When someone dies, his estate may have to go through a probate process to pay final debts and distribute the remaining assets to the beneficiaries. States set their own probate procedures, and many states have simplified procedures that are cheaper and quicker for small estates. In some states, including Texas, Missouri and California, estates can be settled through a process called independent administration.
Independent Vs. Dependent Administration
Probate courts do not have much oversight over cases being administered independently, so the process can be completed more quickly and affordably. Independent administrators can sell property, pay debts, close accounts and take other actions on behalf of the estate without having to ask the court for permission first. Administrators must comply with the will's instructions, however, as well as the notice requirements of the state. Sometimes, estates are better off with dependent administration, such as when beneficiaries do not get along or when the estate owes significant debts.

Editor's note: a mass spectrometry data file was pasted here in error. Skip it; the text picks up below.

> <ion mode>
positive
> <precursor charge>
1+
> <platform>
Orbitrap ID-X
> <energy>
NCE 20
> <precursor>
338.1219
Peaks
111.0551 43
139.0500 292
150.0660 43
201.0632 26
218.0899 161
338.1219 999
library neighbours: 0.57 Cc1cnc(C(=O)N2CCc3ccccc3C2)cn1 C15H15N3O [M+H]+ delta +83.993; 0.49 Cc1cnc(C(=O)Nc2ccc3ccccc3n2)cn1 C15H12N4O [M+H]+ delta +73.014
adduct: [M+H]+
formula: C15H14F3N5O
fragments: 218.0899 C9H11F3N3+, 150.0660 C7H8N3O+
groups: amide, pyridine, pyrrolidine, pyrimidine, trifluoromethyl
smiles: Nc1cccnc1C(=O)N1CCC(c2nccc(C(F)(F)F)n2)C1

Allowing Independent Administration
Depending on state law, courts allow independent administration if the deceased person's will specifies that the estate should be administered independently or when all beneficiaries give written consent to independent administration. Any adult can act as the administrator or executor, unless he has been found to be unsuitable under state law or by the probate judge.
Heather Frances has been writing professionally since 2005. Her work has been published in law reviews, local newspapers and online. Frances holds a Bachelor of Arts in social studies education from the University of Wyoming and a Juris Doctor from Baylor University Law School.